Though in only partial agreement with this column by Rabbi Marc Gellman, I do appreciate his remark,
As for those secularists who want no religious symbols anywhere in sight on public properties, I respect your objections and I understand your fears that any breach in the wall of separation is deeply troubling. I do not agree, however, that holiday displays are such a breach. They are colorful and benign and easily disregarded by those who wish to walk by them and go on to instead admire the great and sublime beauty of the fast food signs in the food court.We can go one of two ways while maintaining the separation of church and state: either accept that public displays of trees, mangers, menorahs and so forth will be undifferentiated from the eagerly-awaited Starbucks holiday cups (e.g., don't stress out if the airport employee flubs it and the menorah is fully lit before the eighth night); or maintain the deep religious significance of those symbols by keeping them out of commercial areas (e.g., cease whining when Wal-Mart greeters say "Happy Holidays!" instead of "Merry Christmas!"). Holiday displays certainly are colorful and benign, but the successful mainstreaming of Hanukkah means that I have a dishtowel from Duane Reade decorated with Stars of David, dreidels and a menorah. Hey, I'm an ecumenical agnostic -- it's part of my tradition.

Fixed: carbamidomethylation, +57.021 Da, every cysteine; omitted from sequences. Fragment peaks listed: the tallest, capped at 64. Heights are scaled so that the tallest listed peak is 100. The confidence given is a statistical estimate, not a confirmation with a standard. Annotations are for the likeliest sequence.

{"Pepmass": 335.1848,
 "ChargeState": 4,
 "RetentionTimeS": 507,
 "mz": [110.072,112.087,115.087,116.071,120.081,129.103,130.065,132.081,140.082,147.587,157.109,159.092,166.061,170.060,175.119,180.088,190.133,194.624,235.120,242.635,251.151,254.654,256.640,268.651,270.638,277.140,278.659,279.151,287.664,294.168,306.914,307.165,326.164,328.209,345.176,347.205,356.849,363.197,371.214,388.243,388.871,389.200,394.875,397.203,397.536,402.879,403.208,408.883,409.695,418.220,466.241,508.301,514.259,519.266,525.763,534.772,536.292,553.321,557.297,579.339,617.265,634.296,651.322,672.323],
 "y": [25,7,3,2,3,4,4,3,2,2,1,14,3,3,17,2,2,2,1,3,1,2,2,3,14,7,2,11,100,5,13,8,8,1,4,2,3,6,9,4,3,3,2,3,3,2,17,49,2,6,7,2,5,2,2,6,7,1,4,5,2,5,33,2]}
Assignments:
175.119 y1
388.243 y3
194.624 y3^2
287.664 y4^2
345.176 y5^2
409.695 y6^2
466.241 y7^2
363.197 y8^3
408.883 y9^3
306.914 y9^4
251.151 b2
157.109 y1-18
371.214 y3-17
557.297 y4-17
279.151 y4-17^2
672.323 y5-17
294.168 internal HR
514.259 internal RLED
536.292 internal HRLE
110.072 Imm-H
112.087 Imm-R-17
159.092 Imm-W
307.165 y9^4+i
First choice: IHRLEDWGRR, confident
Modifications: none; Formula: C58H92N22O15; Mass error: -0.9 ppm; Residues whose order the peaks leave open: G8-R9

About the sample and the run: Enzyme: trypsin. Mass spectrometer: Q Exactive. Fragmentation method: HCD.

The threat by another rabbi to sue the airport if a menorah wasn't installed struck me as odd, considering that Judaism isn't particularly inclined to missionary activity. Christians and Muslims might be excused for trying to fill public spaces with religious paraphernalia because their religion commands that they try to push everyone else into the same faith, much as keeping Jehovah's Witnesses or Mormons from going door-to-door would impinge on their free exercise. In contrast, Jews, Hindus and other non-proselytizing believers don't have any justification for similar behavior, other than a demand to have their religions be as publicly acknowledged as the majority ones. Getting "Judeo-" tacked on to the standard references to "Christian tradition" represents a rather small victory in that battle, given how much credit the usually Christian users of the phrase give themselves for not being parochial, relative to how much they actually are thinking about Judaism. As for Kwanzaa, putting up symbols of it in areas that aren't particularly that of the African American community would be weird, given Kwanzaa's focus on empowering black families, businesses and individuals.